Is Low Fat Healthy?

Is Low Fat Healthy?

It’s no secret that fats have a bad reputation lately, and are generally discouraged by most in the medical community and nutritional fields. Most foods that are considered “healthy” by the majority of Americans carry a “low-fat” label. I just had a friend tell me she was going on the slim-fast and Special-K diet (cringe) because it was “low-fat.”

I could understand the fat-phobia if perhaps fat had been linked to weight gain or incidence of disease.. or maybe if America’s obesity epidemic had lessened since the low-fat craze… or maybe if eating a low fat diet actually caused long-term weight loss (anyone tried it?). The sad fact is that most people accept the hypothesis that fat is bad without understanding the biology behind the body’s need for fat.

Chemically, all fats are made up of varying numbers of hydrogen, oxygen and carbon arranged in different orders. Each carbon atom is bonded to two other carbon atoms, and the more carbon atoms there are in a given fatty acid, the longer it will be. Fatty acids with longer chains typically have a higher melting point and yield more energy per molecule when metabolized.

If a fat has each carbon atom bonded to two hydrogen atoms, it is considered a saturated fat, because each carbon molecule is “saturated” with hydrogen. These fats tend to be solid or near solid at room temperature. A monounsaturated fat has carbon bonded to only one hydrogen and double bonded to another carbon. A polyunsaturated fatty acid has more than one of these double bonds. A trans fat (transaturated fatty acid) is an artificially manipulated version of an unsaturated fat and is one type of fat that actually has been linked to disease. Thanks to wikipedia:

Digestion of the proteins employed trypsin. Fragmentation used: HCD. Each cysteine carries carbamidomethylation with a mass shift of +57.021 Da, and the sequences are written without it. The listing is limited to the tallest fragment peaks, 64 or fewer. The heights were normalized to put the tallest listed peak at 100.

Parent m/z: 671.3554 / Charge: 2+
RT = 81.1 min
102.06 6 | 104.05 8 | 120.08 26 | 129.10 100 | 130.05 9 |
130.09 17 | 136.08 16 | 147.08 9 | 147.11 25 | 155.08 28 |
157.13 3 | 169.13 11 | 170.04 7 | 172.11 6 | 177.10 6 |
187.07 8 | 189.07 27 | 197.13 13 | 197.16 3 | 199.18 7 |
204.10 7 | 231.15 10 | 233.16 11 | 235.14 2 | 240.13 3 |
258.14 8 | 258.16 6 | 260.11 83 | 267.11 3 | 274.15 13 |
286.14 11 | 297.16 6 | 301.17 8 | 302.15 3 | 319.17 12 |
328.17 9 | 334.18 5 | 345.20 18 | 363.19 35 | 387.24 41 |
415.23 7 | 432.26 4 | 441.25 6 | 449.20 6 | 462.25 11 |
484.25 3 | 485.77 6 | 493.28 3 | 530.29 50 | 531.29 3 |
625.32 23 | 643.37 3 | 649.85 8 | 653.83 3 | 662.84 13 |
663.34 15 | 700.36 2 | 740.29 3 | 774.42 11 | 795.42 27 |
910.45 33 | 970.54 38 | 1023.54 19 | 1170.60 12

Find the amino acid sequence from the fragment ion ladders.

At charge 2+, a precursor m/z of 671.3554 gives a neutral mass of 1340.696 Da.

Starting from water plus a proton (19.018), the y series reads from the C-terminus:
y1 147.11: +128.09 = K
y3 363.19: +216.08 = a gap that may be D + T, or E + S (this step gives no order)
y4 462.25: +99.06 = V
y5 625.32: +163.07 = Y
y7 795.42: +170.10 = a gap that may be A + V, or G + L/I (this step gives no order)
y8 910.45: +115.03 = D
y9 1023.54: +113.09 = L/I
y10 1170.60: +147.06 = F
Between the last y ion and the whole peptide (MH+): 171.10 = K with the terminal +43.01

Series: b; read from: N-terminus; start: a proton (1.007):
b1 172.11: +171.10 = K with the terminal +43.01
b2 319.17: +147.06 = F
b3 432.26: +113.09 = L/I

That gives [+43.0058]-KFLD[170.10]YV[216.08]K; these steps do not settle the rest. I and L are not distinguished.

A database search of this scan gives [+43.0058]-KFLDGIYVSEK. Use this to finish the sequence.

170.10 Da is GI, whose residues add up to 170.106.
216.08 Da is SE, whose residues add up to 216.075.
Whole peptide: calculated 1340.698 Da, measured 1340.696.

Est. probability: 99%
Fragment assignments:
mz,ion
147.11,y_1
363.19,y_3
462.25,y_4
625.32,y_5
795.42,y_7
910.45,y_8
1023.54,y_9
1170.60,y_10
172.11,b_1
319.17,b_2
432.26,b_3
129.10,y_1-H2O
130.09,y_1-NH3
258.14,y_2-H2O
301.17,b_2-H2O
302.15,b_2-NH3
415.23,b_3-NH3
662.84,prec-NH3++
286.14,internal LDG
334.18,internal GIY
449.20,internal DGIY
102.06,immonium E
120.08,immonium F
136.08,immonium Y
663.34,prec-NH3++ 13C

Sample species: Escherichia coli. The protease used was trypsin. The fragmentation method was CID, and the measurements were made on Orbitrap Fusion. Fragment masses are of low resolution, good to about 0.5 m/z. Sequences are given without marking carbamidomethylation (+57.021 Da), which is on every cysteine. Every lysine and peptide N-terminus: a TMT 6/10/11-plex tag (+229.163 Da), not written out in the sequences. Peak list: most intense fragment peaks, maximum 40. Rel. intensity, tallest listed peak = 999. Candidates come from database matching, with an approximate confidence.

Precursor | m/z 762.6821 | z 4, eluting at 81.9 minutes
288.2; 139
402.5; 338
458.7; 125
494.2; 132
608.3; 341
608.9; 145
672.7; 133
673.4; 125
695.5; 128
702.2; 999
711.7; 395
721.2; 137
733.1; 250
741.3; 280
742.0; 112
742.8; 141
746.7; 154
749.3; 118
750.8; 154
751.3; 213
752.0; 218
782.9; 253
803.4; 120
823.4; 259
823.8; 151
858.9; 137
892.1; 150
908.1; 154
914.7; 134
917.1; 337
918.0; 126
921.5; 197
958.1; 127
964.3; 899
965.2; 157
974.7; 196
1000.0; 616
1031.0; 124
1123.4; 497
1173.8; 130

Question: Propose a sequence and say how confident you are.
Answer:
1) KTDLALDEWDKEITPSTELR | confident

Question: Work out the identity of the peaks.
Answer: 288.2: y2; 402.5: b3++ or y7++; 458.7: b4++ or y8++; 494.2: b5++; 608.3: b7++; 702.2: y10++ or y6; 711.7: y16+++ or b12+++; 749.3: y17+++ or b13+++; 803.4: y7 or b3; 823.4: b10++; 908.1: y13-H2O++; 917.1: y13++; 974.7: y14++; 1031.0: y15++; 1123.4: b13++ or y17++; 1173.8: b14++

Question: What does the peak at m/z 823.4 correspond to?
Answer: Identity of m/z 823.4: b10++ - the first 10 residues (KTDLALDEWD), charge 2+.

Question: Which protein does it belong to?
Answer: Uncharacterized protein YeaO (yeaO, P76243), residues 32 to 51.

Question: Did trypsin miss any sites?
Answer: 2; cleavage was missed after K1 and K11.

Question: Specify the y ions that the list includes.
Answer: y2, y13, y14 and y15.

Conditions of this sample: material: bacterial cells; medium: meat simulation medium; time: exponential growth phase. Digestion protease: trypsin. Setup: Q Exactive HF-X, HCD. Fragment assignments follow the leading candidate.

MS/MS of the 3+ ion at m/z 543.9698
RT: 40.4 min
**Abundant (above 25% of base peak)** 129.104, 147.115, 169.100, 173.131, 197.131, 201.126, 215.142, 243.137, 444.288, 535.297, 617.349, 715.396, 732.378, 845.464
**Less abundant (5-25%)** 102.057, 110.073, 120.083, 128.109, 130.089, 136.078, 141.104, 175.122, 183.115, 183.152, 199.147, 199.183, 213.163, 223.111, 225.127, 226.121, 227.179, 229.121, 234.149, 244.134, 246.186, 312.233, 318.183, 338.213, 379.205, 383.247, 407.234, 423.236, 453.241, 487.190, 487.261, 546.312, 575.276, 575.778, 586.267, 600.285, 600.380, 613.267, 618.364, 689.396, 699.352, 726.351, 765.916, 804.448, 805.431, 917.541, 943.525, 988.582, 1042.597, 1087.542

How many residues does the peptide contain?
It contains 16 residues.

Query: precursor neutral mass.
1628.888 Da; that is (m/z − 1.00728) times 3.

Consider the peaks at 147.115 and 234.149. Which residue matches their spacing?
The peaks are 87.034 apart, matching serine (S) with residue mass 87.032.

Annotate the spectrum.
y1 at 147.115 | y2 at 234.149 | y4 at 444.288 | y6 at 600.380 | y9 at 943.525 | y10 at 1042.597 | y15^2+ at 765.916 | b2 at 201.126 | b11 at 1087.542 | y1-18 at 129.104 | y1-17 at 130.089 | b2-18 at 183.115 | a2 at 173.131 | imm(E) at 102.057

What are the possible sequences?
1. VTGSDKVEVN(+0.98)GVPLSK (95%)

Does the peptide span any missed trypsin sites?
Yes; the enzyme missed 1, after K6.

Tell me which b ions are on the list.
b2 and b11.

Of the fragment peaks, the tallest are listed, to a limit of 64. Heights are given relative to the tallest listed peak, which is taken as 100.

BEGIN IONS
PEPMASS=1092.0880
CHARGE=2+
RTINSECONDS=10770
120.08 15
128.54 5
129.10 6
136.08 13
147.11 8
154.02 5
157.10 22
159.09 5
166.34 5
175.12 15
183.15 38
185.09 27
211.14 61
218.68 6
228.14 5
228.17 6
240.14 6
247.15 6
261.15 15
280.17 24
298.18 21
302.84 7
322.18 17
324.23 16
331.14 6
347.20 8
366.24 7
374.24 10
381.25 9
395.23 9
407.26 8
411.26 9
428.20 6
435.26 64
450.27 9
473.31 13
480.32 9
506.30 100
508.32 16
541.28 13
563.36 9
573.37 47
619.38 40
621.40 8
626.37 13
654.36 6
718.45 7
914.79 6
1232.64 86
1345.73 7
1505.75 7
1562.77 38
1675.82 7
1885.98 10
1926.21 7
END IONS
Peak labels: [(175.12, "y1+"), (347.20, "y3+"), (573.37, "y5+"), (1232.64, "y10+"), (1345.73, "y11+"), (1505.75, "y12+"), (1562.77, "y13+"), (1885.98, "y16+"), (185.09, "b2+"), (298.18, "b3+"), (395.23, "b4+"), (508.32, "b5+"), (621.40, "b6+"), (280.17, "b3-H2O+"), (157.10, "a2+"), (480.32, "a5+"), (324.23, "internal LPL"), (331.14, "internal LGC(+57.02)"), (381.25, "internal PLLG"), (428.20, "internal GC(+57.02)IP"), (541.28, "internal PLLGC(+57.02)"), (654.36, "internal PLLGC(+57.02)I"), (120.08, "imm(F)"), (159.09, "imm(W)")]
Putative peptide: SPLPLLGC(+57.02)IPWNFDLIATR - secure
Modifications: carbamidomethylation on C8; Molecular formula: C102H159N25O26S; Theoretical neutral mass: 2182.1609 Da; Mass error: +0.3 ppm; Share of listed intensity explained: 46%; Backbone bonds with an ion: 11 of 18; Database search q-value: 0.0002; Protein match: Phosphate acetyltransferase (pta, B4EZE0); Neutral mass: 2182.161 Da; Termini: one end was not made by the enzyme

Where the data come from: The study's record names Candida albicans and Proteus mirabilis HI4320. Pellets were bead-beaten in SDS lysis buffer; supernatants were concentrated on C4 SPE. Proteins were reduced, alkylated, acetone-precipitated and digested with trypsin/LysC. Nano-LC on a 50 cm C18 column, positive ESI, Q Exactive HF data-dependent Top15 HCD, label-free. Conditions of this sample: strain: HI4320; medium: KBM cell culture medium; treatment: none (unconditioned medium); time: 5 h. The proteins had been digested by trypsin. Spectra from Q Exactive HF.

There are two ways the double bond may be arranged: the isomer with both parts of the chain on the same side of the double bond (the cis-isomer), or the isomer with the parts of the chain on opposite sides of the double bond (the trans-isomer). Most trans-isomer fats (commonly called trans fats) are commercially produced rather than naturally occurring. The cis-isomer introduces a kink into the molecule that prevents the fats from stacking efficiently as in the case of fats with saturated chains. This decreases intermolecular forces between the fat molecules, making it more difficult for unsaturated cis-fats to freeze; they are typically liquid at room temperature. Trans fats may still stack like saturated fats, and are not as susceptible to metabolization as other fats.

Now that we got the biology out of the way, what does this mean in the dietary world? While fats have been demonized lately, they are sources of essential fatty acids and are necessary in absorption of vitamins A,D,E, and K, maintenance of skin and hair and in proper cell function. Fats provide 9 calories per gram and are broken down into fatty acids and glycerol (a source of energy) once in the body. When a chemical or toxin enters the body and reaches an un-safe level, the body dilutes it or attempts to equalize it by storing it in adipose (fat) tissue. The problem here is that if you are consuming high levels of chemicals or toxins (not fats) you can store these in your body and they can reach high enough levels to cause disease.

The fat-hating in society today is not based on its ability to keep toxins in the body, but rather on it supposed ability to cause weight gain. While fat has been blamed for weight gain, nothing happens in a vacuum. To understand why excess fat can, in some cases, lead to weight gain, we have to understand what those cases are. The body is capable of breaking fat down into glucose and using it for energy, though this process takes more energy than just using any fructose or glucose already circulating in the blood. When we eat grains, processed carbs or even high levels of really sweet fruits, these are easier sources for the body to use for energy. Eventually, the body starts to prefer these easier sources of energy and through insulin and leptin resistance, doesn’t metabolize fat as effectively. Additionally, any excess carbohydrates that the body doesn’t immediately use for energy is converted to fat to be stored for future energy. If you are constantly feeding your body quick energy in the form of carbs, it never taps into this stored energy (fat) and fat accumulates. Any extra fats consumed at that point are also stored as fat since the body is burning its quick and easy form of fuel from carbohydrates. In this way, it is much more logical to understand that excess carbohydrates, not excess fats, cause weight gain.

So what fats are we supposed to eat and what to avoid?

Saturated Fats